If you've going to buy a holiday apartment, treat it as an investment. If you want to take a holiday there, rent the unit next door.
     
  11. Katarina_Investor

    Katarina_Investor Active Member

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    Capital growth would surely be a bonus, however I'm aware of low/no capital growth in areas with seasonal demand.

    It is mainly a lifestyle idea long-term - I would like to pay off as much of it as possible and at some stage move in there, work part-time as I won't have the pressure of a $800K mortgage like I do in SYD, and consequently spend more time with my young kids.
     
  12. TMNT

    TMNT Well-Known Member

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    even my 8yr old said to me one day when we were discussing holiday rentals,
    so do you have to kick out the tenants when you decide you want to go for a holiday?
     
  13. Depreciator

    Depreciator Moderator Staff Member Business Member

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    Gee, it's a long way away to buy a holiday house. It's unlikely to grow in value, will cost you more money than you expect every year, and you'll only use it maybe once or twice a year. It will also get hit by an extreme weather event every couple of years. I would look for a holiday house closer to home.
    I had an apartment in Port Macquarie for some years and used it often. I think if I did it again, I would buy a flat on the lake front in Forster. It would still lose money and not grow much, but I would use it often.
     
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  14. Katarina_Investor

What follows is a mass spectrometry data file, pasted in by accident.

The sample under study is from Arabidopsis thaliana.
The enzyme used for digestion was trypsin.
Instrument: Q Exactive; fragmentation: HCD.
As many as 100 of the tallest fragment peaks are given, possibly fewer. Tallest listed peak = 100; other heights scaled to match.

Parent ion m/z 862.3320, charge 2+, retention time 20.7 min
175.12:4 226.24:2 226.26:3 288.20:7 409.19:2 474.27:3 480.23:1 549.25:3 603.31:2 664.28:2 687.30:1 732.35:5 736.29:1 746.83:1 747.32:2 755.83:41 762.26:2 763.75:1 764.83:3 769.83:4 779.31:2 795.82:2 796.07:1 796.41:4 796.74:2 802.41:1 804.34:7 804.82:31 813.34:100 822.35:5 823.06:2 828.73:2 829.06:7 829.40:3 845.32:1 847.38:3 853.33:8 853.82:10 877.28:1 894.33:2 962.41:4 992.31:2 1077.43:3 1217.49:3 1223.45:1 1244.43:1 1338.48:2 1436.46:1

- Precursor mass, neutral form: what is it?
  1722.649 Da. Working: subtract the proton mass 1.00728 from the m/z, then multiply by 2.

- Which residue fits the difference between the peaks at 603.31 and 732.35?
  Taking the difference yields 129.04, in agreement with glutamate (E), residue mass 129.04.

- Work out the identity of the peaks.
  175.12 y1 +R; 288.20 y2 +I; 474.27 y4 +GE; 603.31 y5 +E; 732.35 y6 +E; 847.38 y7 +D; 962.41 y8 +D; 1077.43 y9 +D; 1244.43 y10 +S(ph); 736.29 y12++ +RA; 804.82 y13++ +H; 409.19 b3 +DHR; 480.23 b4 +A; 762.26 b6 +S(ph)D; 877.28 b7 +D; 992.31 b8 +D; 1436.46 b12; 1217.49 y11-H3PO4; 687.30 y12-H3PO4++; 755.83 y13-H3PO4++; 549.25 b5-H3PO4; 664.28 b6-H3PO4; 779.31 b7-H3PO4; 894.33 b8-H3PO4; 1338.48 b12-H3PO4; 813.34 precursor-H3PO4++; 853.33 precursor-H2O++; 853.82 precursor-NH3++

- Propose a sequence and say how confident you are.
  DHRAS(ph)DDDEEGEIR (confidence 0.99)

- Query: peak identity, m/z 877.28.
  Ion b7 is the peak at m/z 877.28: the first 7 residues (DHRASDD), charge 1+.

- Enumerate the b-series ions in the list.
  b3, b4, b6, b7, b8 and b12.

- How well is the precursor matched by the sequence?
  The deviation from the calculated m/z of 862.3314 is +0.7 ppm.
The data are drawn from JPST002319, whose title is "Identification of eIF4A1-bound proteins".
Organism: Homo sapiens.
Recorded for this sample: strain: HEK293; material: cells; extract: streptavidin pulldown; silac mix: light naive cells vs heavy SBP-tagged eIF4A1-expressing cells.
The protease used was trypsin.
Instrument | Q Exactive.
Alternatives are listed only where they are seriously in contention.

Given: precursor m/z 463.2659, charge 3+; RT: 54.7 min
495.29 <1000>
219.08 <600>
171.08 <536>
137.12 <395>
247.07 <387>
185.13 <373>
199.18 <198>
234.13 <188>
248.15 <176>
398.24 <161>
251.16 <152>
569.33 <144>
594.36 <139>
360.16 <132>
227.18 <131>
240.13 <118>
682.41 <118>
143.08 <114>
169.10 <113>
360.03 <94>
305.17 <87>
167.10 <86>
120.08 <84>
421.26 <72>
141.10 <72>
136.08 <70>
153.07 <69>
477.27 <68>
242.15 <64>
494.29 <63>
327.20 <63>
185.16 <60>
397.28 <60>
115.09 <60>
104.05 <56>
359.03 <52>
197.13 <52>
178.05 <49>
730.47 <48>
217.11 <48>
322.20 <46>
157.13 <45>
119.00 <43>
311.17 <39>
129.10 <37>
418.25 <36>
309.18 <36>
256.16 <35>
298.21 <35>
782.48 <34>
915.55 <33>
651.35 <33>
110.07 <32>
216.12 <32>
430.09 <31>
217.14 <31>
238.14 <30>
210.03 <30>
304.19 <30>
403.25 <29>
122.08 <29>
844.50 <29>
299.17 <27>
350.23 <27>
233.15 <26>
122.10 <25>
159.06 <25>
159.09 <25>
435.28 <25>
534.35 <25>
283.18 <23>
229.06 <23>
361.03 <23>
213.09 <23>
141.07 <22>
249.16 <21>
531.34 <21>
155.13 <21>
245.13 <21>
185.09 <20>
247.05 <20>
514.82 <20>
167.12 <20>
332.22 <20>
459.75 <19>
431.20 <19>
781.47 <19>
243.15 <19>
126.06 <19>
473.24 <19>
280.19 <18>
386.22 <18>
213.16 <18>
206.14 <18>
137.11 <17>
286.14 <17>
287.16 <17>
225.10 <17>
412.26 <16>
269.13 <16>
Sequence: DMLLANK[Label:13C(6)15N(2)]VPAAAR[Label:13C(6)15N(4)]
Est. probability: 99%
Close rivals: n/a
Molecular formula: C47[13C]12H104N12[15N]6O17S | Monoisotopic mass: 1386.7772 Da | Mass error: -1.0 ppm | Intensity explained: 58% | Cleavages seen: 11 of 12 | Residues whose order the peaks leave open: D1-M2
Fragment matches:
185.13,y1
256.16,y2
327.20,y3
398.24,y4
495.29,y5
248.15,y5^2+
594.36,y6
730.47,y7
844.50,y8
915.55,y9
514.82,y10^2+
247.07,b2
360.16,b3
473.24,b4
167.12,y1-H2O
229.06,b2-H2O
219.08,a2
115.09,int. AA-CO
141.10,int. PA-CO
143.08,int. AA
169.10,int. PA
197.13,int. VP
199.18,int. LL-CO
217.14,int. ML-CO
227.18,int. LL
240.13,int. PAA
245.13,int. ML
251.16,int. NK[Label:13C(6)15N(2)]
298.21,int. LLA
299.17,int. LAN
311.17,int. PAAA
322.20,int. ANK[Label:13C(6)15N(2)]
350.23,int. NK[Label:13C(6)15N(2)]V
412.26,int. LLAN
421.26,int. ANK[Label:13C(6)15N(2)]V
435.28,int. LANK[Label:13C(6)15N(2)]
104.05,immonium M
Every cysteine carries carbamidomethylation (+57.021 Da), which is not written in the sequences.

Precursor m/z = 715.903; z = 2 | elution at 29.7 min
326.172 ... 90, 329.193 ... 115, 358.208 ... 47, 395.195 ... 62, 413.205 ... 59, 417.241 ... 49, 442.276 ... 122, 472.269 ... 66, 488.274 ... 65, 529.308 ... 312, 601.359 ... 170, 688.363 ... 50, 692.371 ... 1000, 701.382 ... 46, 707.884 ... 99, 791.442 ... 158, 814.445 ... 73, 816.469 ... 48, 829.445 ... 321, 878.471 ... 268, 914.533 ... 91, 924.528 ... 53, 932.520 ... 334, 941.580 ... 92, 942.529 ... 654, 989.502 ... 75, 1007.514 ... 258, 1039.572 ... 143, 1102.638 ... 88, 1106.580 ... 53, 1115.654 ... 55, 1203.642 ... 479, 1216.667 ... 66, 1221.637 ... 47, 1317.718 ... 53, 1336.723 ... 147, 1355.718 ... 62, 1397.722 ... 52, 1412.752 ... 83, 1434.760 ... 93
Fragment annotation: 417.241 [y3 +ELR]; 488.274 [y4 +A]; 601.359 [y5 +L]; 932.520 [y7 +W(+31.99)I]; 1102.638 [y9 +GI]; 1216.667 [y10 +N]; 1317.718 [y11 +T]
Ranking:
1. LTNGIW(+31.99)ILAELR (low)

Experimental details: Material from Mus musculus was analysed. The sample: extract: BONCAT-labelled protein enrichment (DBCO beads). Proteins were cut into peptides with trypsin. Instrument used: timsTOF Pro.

Katarina_Investor Active Member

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    As replied to one of the posters above, I do have a view of living there eventually, once a large portion of it has been paid off, and yes, there are a number of reasons why I'd choose FNQ over Central/Upper North Coast
     
  15. Trainee

    Trainee Well-Known Member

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    Thats a very bad plan if thats what you want. Invest somewhere else, make money, and rent holiday homes in your later years?
     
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  16. Westminster

    Westminster Tigress at Tiger Developments Business Member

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    You'd need to be careful with your choice as not all will allow you to live in them.
    As others have alluded to you may find that it's a better decision to buy an investment property that will provide better income than a holiday home then when you wish to retire up there you can buy the property that you wish to live in.
     
  17. Depreciator

    Depreciator Moderator Staff Member Business Member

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    Yep. I agree. Make your money elsewhere and buy a property up there one day to live in if you still want to. My brother has lived there for 25 years. Right now, he is grappling with the conundrum of kids leaving school and having limited local options. I suspect he'll lose them to the bright lights of Brissy.
     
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  18. Brady

    Brady Well-Known Member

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    Not big fan of the idea, locking away capital for a period of time with very little upside.
    Risks outweigh the benefits IMO
     
  19. Katarina_Investor

    Katarina_Investor Active Member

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    Thanks, how is he finding life/real estate situation up there overall? (I did find the local crowd/community there quite decent)
    It's becoming more difficult for me to work full time as the kids are getting older and require a lot of help with school and after school activities, on the other hand with part-time work it'll be almost impossible to have a decent quality of life in Sydney or any other capital city, so evaluating some options...
     
  20. Depreciator

    Depreciator Moderator Staff Member Business Member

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    He lives between Port and Mossman on 20 acres. School activities are more complicated up there because of distance and the lack of transport options. There were many inevitable trips to Cairns. Tough climate, too. He has told me how the humidity and rain often breaks southerners who move up there. Not a lot of work up there, either. Especially in the off season.